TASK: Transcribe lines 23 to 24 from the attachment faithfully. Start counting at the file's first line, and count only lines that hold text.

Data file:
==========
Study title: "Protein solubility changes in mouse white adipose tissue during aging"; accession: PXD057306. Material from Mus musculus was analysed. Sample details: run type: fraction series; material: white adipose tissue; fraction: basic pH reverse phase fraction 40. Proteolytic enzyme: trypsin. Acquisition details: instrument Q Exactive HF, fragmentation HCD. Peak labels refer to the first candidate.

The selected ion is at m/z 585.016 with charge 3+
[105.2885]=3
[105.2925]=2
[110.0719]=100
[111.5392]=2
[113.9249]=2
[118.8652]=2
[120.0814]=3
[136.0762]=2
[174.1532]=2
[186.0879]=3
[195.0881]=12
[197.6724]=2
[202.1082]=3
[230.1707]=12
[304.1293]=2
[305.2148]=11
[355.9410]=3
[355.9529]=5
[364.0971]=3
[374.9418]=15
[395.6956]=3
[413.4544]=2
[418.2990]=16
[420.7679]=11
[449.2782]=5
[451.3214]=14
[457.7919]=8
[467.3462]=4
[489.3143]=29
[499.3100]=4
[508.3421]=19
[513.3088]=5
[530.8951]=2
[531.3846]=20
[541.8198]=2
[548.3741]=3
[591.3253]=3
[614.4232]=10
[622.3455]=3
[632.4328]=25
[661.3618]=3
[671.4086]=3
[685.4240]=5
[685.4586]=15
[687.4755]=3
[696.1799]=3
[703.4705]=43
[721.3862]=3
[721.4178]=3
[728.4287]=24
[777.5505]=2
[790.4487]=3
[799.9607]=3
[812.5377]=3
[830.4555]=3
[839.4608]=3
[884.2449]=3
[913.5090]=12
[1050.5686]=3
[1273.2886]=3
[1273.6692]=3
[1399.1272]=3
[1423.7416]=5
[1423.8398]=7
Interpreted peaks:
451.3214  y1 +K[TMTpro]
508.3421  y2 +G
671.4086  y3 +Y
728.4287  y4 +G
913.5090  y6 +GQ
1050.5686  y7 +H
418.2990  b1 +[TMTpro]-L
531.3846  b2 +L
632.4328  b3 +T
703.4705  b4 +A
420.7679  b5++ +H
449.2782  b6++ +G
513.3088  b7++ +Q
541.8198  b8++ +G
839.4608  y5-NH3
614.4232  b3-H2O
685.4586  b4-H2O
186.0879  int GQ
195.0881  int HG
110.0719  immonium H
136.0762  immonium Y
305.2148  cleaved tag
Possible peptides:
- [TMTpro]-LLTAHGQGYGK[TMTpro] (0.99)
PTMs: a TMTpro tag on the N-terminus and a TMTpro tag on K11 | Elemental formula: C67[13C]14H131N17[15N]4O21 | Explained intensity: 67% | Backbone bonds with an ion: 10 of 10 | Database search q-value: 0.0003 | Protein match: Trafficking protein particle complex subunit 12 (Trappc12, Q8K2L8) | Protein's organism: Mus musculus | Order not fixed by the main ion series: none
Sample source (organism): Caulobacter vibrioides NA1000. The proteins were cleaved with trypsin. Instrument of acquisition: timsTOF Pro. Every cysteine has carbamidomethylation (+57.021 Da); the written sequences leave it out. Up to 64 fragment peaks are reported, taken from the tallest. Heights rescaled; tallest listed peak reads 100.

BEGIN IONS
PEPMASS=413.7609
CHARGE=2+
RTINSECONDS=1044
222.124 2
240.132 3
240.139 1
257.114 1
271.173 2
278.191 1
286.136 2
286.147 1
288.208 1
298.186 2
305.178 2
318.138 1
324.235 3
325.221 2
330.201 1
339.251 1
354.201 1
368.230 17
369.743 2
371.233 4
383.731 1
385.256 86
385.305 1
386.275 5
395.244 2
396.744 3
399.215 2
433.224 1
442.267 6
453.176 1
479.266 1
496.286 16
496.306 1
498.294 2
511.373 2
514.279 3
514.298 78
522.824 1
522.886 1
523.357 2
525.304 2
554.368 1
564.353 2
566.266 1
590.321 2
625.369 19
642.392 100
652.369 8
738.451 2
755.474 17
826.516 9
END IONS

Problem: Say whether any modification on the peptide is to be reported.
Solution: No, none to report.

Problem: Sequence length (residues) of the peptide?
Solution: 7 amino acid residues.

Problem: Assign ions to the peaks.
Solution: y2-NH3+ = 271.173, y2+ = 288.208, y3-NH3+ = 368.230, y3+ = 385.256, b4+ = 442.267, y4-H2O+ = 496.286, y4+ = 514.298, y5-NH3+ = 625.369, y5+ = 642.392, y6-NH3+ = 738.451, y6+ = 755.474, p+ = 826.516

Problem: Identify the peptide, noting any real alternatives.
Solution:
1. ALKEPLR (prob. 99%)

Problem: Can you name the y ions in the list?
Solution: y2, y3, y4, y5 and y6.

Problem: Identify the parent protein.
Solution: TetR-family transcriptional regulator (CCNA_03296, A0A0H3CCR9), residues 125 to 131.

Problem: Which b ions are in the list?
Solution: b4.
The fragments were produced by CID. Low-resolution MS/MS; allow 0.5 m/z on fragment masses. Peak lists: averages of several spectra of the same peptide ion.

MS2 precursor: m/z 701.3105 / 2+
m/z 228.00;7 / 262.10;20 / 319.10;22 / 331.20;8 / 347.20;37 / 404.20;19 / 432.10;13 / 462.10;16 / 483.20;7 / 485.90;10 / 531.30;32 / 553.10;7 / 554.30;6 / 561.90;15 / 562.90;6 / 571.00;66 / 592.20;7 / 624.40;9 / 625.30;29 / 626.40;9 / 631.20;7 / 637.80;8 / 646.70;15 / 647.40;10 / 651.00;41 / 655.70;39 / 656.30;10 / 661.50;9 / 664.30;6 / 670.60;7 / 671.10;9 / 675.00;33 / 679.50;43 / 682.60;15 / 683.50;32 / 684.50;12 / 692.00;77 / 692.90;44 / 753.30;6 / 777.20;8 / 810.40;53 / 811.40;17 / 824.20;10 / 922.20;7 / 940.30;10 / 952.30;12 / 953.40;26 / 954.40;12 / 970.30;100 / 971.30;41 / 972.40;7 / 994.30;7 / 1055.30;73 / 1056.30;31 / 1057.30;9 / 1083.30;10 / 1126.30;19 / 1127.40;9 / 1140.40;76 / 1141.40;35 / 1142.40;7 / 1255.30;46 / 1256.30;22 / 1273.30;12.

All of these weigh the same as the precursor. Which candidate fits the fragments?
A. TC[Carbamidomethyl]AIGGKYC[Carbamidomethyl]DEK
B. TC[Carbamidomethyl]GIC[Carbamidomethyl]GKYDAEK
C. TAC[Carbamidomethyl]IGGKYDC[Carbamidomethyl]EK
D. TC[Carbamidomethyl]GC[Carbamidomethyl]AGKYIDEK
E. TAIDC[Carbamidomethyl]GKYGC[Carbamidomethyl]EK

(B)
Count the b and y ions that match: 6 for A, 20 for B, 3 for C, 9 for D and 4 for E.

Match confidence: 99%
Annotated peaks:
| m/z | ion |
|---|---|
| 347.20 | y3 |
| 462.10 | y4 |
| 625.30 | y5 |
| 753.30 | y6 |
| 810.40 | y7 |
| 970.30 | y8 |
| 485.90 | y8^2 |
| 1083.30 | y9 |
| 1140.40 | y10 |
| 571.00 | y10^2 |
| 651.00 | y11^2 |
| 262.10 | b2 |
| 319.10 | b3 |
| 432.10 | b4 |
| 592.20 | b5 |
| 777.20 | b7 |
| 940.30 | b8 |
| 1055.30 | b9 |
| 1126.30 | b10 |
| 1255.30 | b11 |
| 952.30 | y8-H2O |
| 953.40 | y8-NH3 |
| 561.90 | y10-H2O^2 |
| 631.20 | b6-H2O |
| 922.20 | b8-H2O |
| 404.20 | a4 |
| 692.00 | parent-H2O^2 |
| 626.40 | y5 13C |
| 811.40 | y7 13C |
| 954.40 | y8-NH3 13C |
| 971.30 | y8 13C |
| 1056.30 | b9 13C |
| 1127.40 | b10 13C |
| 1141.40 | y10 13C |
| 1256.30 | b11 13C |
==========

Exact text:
[395.6956]=3
[413.4544]=2